Good Morning, Vietnam – 1987
Director Barry Levinson
Starring Robin Williams, Forest Whitaker, J.T. Walsh, Bruno Kirby, Robert Wuhl, Tung Thanh Tran, Chintara Sukapatana, Noble Willingham, Richard Edson, Richard Portnow, Don and Dan Stanton
Screenplay Mitch Markowitz
The recent passing of Robin Williams was a shock to the world. In a moment, millions of people clung to their favorite memory. My own thoughts raced to Good Morning Vietnam. It was a film that stood out for me in a year that had many great films (La Bamba, The Big Easy, Lethal Weapon, Hope and Glory, Matewan, Moonstruck, Predator, The Princess Bride, Raising Arizona, Robocop, Roxanne, Stakeout, The Untouchables, Wall Street to name a lot). This is a story that only could have been made with Williams as the center piece. In fact, the idea behind the story kicked around for several years (since M.A.S.H. neared its end in the late 70’s and early ’80’s) and it wasn’t until Williams found it, took the bare essentials and brought in his own people to dress it up a bit.
He really didn’t need that much help. After years of alternating between comedies and dramas, his skills were honed into an incredible combination of both in what appropriately became his first Academy Award nomination. Sure, it wasn’t a terribly complex in the story department. It boils down to a funny guy giving some relief to our boys serving overseas in a failing effort to carry out who knows what in Vietnam. There is a terror aspect that might have been more prevalent in the 80’s than the 60’s (not sure about that), and a couple of guys who are put off by him (more on them later) and a whole bunch more that come alive in his very presence. Kind of like the effect he had on all of us.
The story starts out in a monotone sea of sameness. Dan (not yet “The Man”) Levitan (Portnow) with his droll delivery as DJ for the Armed Forces, is an indicator of what is wrong, but he is not what is wrong. Next thing we see, PFC Garlick (Whitaker) is on his way to pick up some new talent in the form of Williams’ Adrian Cronauer. Lesser actors would have tried to capture the screen immediately with condescending humor or wacky hi-jinks. Years of honing his dramatic talents made it easy for Williams to join the world in a manner befitting someone who knows that he is a star. It’s the subtle build up that makes it so perfect the first time he says those classic titular words.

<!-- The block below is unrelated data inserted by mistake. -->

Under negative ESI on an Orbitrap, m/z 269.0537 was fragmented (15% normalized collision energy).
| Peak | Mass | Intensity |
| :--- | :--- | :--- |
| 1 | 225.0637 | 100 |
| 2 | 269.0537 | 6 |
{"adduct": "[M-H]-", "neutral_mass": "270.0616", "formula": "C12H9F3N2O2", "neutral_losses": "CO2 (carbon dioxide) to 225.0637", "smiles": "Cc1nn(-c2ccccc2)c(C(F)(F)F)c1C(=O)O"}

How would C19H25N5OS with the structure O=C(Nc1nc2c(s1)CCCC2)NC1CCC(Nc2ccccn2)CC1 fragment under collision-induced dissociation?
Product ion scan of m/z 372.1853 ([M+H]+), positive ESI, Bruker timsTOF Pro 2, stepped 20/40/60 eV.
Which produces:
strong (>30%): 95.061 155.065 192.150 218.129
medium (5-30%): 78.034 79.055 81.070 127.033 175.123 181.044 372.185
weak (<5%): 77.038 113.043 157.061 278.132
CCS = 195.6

As Garlick, Forest Whitaker was in the early part of what has thus far been a stellar career. His portrayal is as a perfect companion for Cronauer. He’s there to serve, but he is not a fool, except when it comes to starting the jeep. His chemistry with Williams allows the natural charisma for both to exude.
Two other late great actors gave stellar performances as the nemesis and minion. Major Dickerson (Walsh) and 2nd Lt Hauk (Kirby) give a one-two punch as a pain in everyone’s ass. Walsh, in particular, gives a performance that borders on lunatic with his wish to diminish Cronauer’s star. His eyes gave an edge of evil that offer a real menace that counters the joy of the rest of the film. Kirby had unique perspective as an actor. He could be your friend who was unafraid to give you bad news (City Slickers, When Harry Met Sally) or here, he could be the unwitting minion with a heart in the right place, but his head up his ass.
Many of the best moments of the film are watching Hauk’s reactions to Cronauer’s antics:
Lt. Steven Hauk: First of all, don’t make fun of the weather here, and don’t say the weather is the same all the time here. Because it’s not. In fact, it’s two degrees colder today than yesterday.
Adrian Cronauer: Two degrees colder, me without my muff.
So many minor players in Good Morning, Vietnam have solid, respectable contributions. Tran and Sukapatana present a respectable face on the native population that often appears as a backdrop to war stories. Willingham provides a delightfully brash counter to Walsh and Kirby’s indignant postures. Portnow and Wuhl round out Williams’ team of nice guys that, in lesser hands, would have offered token resistance for no good reason. Instead, we get a full picture that shows Williams’ Cronauer as genuinely likable, instead of a caricature.
Which brings us back to Williams. His was a wonderful, varied and courageous career. In retrospect, this seems like a very safe film. Vietnam films were the rage in the 80’s, and comedies were never so popular. Comedies about Vietnam? That only happened once, unless you count Full Metal Jacket. The pursuit of this project was as courageous a choice as Williams had ever made. It was his skill and charm that created a comedy institution that became formula for others (including Williams in Patch Adams) to follow. His heart is genuine and his laughs come from a place so pure, it made the smiles in the exposition shots stick in your mind. If I was in the hell that was War in Vietnam, Cronauer would have made my life better, moment to moment. Like Williams could.
Levinson was in the midst of a nice roll, with Tin Min preceding and Rain Man following this movie. He had a respectable career, even if he never did reach the heights of this magnificent trio. His skill is in the simplicity here. He sits back and lets Williams follow his instincts, which by this point were flawless.
Good Morning Vietnam is my favorite Williams movie. Even if it is not quite his best performance (Insomnia), this is the film I will always think of when he comes to mind.
(***** out of *****)